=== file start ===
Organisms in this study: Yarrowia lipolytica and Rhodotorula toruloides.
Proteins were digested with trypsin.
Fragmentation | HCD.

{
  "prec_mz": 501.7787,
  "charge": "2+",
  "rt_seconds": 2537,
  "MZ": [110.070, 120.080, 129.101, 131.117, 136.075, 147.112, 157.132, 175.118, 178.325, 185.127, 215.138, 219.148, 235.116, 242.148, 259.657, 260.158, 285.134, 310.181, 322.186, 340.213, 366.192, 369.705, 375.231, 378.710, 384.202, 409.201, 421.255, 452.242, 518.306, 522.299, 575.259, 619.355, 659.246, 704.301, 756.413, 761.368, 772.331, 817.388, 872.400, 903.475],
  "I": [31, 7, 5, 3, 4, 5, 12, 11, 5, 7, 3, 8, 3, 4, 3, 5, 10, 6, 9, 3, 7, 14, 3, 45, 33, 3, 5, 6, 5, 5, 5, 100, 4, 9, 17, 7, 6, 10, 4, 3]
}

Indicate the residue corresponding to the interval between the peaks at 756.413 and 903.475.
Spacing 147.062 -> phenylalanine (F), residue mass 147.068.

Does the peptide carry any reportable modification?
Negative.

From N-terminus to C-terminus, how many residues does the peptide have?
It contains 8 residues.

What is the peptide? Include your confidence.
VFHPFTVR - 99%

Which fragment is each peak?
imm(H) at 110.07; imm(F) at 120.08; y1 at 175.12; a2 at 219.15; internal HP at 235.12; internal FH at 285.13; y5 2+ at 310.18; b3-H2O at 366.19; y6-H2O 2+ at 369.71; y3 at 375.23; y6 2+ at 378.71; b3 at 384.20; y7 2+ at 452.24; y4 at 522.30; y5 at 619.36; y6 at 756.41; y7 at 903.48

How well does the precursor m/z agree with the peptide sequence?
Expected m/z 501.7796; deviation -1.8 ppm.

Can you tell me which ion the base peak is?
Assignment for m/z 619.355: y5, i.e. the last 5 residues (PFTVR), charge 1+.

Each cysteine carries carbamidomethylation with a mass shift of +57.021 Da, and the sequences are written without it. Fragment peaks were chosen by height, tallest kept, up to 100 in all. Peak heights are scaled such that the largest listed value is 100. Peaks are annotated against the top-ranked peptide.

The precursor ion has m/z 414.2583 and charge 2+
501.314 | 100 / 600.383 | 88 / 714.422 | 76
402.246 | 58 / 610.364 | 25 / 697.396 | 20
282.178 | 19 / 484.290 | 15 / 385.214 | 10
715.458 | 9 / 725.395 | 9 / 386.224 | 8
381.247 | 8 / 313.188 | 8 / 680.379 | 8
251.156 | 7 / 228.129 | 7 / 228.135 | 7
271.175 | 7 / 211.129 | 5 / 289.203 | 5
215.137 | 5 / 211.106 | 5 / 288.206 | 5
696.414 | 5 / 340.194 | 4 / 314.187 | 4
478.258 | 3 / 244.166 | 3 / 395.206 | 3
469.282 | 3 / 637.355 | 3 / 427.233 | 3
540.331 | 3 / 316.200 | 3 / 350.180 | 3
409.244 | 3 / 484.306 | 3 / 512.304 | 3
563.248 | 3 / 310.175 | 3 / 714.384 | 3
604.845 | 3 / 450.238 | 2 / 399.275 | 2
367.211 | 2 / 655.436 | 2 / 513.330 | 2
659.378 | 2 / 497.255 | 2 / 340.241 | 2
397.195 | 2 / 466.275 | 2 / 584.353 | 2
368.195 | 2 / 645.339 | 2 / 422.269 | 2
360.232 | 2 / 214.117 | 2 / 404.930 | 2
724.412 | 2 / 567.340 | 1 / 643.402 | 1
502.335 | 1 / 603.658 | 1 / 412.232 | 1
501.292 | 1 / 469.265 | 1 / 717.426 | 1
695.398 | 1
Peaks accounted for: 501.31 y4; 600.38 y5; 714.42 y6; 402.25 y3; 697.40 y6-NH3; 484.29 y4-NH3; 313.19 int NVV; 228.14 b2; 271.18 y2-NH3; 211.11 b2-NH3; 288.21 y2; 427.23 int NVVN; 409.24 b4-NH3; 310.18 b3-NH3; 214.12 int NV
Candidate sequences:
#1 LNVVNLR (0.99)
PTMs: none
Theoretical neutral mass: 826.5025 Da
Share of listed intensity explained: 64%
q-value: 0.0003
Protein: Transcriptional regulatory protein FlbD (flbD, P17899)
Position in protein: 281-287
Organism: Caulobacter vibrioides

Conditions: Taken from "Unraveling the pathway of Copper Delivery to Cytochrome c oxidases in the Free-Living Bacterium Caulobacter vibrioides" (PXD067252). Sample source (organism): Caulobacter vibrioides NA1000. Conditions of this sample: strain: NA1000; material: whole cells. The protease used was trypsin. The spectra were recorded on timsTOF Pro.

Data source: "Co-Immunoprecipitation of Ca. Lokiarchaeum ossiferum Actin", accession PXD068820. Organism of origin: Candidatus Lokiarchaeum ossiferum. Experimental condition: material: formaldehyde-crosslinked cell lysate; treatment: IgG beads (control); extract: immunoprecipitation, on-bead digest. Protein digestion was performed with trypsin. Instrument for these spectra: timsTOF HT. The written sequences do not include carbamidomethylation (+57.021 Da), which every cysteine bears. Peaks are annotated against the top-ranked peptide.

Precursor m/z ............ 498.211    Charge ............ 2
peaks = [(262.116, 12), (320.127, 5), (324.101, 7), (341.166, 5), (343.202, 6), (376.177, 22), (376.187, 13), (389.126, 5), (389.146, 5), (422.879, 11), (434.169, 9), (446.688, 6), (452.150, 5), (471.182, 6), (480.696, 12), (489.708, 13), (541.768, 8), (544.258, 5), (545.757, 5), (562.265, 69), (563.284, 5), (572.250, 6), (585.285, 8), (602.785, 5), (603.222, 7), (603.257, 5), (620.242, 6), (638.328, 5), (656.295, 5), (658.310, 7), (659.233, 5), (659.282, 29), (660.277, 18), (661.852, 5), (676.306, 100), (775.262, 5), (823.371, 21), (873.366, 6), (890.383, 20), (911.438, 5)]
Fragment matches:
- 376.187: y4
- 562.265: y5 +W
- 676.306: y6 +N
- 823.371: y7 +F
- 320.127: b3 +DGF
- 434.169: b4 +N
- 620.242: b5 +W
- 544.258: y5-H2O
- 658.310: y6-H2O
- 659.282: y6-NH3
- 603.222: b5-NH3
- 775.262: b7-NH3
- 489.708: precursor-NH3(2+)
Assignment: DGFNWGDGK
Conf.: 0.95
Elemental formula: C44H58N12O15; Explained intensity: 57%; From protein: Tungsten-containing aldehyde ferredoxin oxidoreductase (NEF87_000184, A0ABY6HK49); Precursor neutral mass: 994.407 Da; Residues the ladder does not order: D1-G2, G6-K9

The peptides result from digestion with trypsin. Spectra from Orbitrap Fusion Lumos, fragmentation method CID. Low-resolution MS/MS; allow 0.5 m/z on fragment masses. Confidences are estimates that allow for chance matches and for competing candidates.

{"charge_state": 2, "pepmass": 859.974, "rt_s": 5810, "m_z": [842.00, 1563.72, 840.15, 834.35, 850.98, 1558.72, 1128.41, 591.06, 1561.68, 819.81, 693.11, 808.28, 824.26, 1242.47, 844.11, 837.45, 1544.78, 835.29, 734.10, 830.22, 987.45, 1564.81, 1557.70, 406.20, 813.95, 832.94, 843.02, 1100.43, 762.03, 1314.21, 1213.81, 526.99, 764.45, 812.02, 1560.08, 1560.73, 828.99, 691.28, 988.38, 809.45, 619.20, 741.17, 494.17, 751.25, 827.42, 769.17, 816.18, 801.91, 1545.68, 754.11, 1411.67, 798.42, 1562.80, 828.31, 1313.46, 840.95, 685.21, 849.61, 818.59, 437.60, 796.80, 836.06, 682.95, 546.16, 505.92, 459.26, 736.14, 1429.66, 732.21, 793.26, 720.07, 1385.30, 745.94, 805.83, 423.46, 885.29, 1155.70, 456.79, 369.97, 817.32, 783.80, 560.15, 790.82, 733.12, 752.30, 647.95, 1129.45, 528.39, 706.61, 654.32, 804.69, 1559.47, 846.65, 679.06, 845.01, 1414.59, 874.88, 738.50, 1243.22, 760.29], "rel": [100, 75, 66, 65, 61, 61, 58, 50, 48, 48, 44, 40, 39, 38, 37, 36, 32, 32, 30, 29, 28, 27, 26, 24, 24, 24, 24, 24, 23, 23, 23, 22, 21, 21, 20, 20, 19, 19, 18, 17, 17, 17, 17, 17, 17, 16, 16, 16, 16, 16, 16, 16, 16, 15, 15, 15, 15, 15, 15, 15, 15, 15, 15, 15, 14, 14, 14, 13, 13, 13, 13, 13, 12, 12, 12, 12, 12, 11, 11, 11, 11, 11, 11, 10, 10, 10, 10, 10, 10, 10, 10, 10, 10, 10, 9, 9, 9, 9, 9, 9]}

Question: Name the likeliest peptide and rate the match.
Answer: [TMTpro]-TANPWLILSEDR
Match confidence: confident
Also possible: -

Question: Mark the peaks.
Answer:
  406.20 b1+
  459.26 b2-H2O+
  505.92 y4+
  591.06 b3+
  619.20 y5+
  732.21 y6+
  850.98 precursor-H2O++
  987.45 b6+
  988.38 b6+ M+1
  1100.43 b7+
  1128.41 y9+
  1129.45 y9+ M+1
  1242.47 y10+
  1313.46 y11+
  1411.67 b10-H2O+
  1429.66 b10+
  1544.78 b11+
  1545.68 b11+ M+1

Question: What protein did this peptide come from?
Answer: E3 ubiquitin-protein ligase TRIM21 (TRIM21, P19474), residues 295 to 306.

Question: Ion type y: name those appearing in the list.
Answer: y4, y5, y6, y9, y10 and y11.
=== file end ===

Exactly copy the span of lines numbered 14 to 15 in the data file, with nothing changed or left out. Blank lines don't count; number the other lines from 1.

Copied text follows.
Negative.

From N-terminus to C-terminus, how many residues does the peptide have?